Meanwhile increasingly sophisticated seismic, acoustic and other sensor technology “will reduce the likelihood of successful clandestine nuclear-explosion testing, and inhibit the development of new types of strategic nuclear weapons,” the study found.

There has long been concern that some nations could cheat on the treaty by detonating nuclear weapons inside caverns excavated by previous blasts, muffling the ground-rattling impact of the shock waves.

The Comprehensive Test Ban Treaty Organization Preparatory Commission has completed construction of about 80 percent of an international monitoring system for detecting nuclear explosions, according to the report, which was finished last year but spent months being vetted for classified information.

The Comprehensive Test Ban Treaty would come into force after ratification by the 44 countries that possessed either nuclear weapons or nuclear reactors in 1996. Thirty-six nations have done so to date, including three of the nine nuclear-armed nations, Russia, Britain and France.

Although the U.S. has not ratified the treaty, it suspended testing less than a year after the collapse of the Soviet Union in December 1991.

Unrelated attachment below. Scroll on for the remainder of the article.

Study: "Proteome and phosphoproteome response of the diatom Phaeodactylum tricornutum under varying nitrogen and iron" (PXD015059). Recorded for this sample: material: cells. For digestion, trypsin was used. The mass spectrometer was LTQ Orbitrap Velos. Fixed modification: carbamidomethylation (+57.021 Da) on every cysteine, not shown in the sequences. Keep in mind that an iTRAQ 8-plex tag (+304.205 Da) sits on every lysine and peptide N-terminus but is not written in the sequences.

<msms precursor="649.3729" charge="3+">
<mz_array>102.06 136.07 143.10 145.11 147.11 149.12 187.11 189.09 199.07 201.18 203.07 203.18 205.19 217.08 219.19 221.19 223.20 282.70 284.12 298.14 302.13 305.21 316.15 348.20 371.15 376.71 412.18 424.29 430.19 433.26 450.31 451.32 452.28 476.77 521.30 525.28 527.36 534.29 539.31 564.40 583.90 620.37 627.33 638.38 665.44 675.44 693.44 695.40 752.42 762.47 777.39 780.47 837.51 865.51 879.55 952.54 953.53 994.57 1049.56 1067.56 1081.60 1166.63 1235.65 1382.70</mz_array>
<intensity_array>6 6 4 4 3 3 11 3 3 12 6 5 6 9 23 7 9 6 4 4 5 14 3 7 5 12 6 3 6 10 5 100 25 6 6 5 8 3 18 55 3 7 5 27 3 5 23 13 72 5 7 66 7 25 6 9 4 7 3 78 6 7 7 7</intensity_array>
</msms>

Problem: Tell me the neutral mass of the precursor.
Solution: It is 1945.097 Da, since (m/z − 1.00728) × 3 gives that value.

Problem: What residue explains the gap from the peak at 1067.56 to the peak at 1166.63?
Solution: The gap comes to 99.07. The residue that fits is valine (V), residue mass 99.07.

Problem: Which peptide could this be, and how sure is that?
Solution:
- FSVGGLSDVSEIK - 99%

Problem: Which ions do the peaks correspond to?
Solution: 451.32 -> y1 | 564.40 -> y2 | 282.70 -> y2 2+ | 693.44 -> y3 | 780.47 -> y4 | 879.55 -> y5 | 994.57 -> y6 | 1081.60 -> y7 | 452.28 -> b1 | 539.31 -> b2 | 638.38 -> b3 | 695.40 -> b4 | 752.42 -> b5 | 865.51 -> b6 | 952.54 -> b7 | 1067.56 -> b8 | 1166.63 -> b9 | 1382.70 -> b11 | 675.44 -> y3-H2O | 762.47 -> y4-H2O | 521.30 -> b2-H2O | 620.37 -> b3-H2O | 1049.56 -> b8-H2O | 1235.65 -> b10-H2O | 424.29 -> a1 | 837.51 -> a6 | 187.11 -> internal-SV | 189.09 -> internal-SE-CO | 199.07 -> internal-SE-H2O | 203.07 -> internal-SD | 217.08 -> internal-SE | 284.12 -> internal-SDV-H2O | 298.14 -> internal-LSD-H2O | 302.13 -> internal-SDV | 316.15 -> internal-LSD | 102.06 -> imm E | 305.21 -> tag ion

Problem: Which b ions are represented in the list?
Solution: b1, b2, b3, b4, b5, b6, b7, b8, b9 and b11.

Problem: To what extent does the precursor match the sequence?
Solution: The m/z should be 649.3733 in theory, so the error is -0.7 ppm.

The other five nuclear-armed nations _ China, Israel, North Korea, Pakistan and India _ have either not signed or not ratified the treaty. But most nuclear testing programs halted by the late 1990s. Only North Korea has conducted confirmed weapons tests in recent years, once in 2006 and another time in 2009.

The U.S. has conducted more nuclear tests than all other nations combined _ 1,030 _ and uses data from those tests in computer simulations that in recent years have answered many of the scientific questions about the physics of nuclear blasts. Moscow has conducted about 715, France 210, and Britain and China 45 each.

Three of the four nuclear-armed countries that developed them outside of the Non-Proliferation Treaty _ India, Pakistan, North Korea _ have tested a total of seven weapons, according to data from the Arms Control Association. Israel, which has an estimated 80 warheads but will not confirm or deny it has nuclear arms, has not conducted any confirmed tests.

(Copyright 2012 The Associated Press. All rights reserved. This material may not be published, broadcast, rewritten or redistributed.)

United States News

This photo taken with a drone shows portions of a Norfolk and Southern freight train that derailed ...
Associated Press

Release of toxic chemicals from derailed tanker cars begins in Ohio